LUCKNOW: A bomb hidden in a metal canister exploded Tuesday evening as thousands gathered for a Hindu ceremony, killing a toddler and triggering a stampede that left many others wounded in a holy Indian city.
Police said the blast in Varanasi appeared to be a terrorist attack but would not say who they suspected.
The bomb was stashed in a milk container on the Sheetla Ghat, one of many stone staircases leading to the Ganges river, the site of daily spiritual rituals, according to police official Brij Lal.
The explosion set off a stampede, and 19 people, including four foreigners, were wounded, Lal said. It was not immediately clear how many were hurt in the blast and how many in the subsequent chaos.
A 2-year-old who had been sitting on her mother's lap when the bomb went off died in a hospital, Lal said. Her mother and two others, including one of the foreigners, were in serious condition.
The force of the explosion ripped away a metal railing and damaged stones up to 200 feet (60 meters) away, said a witness, Ramatama Srivastava.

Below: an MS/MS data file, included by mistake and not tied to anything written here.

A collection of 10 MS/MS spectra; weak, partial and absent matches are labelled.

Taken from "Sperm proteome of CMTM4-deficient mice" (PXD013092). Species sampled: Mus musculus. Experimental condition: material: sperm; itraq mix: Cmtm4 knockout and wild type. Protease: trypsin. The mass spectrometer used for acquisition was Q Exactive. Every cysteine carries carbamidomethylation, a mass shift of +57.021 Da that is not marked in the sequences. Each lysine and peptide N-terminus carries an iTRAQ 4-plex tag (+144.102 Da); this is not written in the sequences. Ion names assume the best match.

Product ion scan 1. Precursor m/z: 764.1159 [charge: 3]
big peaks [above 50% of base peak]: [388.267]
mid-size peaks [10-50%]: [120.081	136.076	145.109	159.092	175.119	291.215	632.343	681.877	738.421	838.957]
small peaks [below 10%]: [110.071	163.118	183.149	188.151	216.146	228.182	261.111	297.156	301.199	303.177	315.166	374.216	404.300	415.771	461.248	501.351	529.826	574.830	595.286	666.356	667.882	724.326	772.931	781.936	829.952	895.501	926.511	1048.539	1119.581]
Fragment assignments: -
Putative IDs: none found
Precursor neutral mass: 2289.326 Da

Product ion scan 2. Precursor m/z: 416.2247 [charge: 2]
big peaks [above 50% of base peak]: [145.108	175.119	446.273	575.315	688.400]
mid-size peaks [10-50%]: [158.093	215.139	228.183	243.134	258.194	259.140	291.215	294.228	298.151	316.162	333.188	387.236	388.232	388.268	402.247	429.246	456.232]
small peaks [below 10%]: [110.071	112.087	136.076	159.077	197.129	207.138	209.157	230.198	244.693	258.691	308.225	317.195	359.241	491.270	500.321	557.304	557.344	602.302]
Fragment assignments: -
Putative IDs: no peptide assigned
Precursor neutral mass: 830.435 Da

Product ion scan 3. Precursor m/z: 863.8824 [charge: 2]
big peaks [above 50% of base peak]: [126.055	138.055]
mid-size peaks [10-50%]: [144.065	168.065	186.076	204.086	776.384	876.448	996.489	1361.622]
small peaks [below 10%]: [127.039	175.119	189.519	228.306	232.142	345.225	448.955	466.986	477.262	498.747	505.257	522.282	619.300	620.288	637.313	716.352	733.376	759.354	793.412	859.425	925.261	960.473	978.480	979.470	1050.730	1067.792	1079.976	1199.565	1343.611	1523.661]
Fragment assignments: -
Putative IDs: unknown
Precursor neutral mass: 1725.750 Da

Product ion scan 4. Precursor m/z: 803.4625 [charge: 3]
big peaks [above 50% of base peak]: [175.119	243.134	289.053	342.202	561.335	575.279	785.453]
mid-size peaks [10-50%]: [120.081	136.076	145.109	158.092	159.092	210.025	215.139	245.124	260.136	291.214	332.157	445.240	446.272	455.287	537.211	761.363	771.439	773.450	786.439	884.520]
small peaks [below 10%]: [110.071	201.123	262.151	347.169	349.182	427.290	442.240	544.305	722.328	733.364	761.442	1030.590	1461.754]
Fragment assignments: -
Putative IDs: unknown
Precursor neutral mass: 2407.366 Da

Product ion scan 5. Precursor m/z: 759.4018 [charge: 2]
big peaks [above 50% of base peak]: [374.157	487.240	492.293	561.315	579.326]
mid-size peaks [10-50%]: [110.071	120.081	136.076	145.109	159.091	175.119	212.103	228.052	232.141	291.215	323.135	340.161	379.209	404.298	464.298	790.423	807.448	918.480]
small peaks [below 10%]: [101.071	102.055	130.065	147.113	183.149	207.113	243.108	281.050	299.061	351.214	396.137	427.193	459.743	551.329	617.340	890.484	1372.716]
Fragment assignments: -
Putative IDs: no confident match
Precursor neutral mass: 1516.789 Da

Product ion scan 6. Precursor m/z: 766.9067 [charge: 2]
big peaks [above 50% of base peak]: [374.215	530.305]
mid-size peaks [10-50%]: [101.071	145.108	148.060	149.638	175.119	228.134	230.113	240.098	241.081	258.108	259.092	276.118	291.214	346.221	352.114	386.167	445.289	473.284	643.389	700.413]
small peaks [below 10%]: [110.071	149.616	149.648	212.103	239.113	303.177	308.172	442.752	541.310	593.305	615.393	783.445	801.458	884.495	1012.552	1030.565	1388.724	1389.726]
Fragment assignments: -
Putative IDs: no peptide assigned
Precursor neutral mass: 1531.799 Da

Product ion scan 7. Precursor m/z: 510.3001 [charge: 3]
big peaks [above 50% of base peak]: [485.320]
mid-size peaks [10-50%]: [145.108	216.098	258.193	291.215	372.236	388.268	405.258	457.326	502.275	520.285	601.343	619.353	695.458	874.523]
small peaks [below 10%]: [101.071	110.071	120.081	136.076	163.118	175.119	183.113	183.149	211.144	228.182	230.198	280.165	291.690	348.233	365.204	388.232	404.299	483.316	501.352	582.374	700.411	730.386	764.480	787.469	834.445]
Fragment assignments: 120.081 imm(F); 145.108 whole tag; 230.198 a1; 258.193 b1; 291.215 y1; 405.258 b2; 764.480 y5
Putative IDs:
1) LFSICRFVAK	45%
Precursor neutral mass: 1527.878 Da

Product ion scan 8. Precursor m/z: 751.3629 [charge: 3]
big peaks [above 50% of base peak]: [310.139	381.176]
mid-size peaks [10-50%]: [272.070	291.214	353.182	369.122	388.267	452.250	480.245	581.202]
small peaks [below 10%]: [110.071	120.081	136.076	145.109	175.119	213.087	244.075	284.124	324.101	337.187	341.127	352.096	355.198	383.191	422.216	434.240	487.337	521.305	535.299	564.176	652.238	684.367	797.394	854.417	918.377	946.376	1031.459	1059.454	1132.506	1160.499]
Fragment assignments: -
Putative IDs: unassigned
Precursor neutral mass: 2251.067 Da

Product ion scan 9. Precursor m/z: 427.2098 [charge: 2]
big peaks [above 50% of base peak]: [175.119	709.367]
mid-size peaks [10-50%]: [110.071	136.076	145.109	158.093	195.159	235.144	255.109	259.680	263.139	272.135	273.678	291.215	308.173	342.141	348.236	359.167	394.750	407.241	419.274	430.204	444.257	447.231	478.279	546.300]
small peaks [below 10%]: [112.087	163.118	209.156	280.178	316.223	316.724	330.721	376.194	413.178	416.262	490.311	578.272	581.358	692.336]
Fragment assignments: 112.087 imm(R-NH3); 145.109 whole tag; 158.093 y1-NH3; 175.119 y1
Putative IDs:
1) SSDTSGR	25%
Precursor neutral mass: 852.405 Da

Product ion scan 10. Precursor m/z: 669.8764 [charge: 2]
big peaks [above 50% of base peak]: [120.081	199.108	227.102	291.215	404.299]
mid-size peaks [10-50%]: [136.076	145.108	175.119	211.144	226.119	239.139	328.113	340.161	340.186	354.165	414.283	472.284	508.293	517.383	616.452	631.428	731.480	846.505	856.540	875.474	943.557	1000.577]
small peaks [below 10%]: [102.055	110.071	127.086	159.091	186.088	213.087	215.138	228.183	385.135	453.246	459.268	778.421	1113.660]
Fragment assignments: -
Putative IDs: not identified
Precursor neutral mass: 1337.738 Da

Srivastava — who spoke by telephone from Varanasi, which is about 180 miles (300 kilometers) southeast of the Uttar Pradesh state capital of Lucknow — said he noticed the foreigners were watching the Hindu prayer ceremony and taking photographs.
The ceremony is a daily ritual in Varanasi, the holiest city in the Hindu religion, during which priests and others light oil lamps, ring bells and chant prayers to worship the Ganges.
The Press Trust of India reported a Muslim terror group allegedly claimed responsibility for the blast in an e-mail to several media outlets. Authorities were working to verify the validity of the letter, allegedly sent by the terror group Indian Mujahedeen. PTI reported the e-mail was sent from a computer in a Mumbai suburb, and police were rushed to the area after the blast.
The Indian government issued a nationwide alert.
In March 2006, twin bombings blamed on a Pakistan-based Islamic militant group tore through a train station and a temple in Varanasi, killing 20 people.